Starting a new company is an intimidating proposition, and a would-be business-owner's principal concern is cost. Though you may be worried about your cash flow, thorough planning and a careful startup process can help keep your projections on target.
You may envision growing your company into a large-scale operation one day, but at the very beginning, it's smart to keep things small. The good news? Small is cheap.
Cynthia McCahon, founder and CEO of business-plan software company Enloop says business owners should start with a bit of healthy skepticism.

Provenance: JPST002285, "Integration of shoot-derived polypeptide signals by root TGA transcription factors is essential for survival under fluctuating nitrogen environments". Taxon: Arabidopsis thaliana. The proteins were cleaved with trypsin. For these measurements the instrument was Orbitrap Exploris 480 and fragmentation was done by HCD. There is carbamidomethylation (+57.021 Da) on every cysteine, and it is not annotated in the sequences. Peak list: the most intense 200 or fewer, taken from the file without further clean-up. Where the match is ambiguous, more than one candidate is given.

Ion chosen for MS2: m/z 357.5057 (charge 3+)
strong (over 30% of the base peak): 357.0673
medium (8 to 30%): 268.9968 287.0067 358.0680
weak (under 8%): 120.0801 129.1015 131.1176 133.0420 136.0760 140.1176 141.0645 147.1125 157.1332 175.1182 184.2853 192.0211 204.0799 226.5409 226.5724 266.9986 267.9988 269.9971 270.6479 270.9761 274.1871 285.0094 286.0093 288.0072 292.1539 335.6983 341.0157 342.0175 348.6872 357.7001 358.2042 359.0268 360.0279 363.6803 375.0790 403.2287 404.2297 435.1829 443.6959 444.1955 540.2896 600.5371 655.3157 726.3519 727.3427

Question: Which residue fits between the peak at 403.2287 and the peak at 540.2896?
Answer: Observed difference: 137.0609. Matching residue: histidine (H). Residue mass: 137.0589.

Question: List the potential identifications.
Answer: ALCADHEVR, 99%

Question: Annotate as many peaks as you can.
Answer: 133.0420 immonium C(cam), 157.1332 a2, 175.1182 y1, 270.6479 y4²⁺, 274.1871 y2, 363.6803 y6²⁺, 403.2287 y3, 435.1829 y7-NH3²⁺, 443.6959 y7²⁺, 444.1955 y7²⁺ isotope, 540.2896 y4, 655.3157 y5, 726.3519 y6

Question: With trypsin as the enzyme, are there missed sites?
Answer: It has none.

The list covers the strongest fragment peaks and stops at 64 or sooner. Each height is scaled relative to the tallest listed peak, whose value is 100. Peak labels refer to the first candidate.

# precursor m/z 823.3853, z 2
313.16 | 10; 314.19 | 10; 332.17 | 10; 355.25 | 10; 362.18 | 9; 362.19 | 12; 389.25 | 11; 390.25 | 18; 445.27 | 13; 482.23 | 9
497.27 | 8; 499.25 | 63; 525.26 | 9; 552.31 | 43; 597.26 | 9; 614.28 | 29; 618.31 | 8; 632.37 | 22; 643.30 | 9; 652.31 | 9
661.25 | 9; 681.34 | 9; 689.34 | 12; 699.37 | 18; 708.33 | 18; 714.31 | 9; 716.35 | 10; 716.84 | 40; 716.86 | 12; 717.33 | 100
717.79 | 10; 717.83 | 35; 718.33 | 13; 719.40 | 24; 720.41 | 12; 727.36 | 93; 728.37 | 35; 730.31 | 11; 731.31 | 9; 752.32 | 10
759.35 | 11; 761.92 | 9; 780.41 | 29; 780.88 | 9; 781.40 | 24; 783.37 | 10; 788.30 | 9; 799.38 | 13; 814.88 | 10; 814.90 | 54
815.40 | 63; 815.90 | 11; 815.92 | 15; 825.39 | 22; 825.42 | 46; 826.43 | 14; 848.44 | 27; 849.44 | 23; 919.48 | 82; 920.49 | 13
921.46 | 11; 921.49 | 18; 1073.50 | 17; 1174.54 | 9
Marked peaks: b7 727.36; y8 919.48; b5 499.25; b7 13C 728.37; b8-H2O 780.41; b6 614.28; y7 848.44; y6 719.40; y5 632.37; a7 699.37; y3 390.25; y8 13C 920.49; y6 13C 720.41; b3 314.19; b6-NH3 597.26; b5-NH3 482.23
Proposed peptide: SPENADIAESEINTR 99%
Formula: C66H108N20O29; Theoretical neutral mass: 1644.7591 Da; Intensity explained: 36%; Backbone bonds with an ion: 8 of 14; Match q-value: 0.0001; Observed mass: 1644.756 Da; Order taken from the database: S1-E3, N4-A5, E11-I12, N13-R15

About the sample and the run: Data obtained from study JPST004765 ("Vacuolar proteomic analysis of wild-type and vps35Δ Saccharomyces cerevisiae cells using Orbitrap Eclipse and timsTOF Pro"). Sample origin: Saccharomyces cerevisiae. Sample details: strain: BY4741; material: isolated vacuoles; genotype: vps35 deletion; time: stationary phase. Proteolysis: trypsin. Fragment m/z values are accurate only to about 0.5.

"A prospective business owner should start planning a small business by simply understanding the potential of the business idea," McCahon told Business News Daily. "What this means is not assuming your idea will be successful."
The best approach is to test your idea in a small, inexpensive way that gives you a good indication of whether customers actually need your product and how much they're willing to pay for it, McCahon said. If the test seems successful, then you can start planning your business based on what you learned.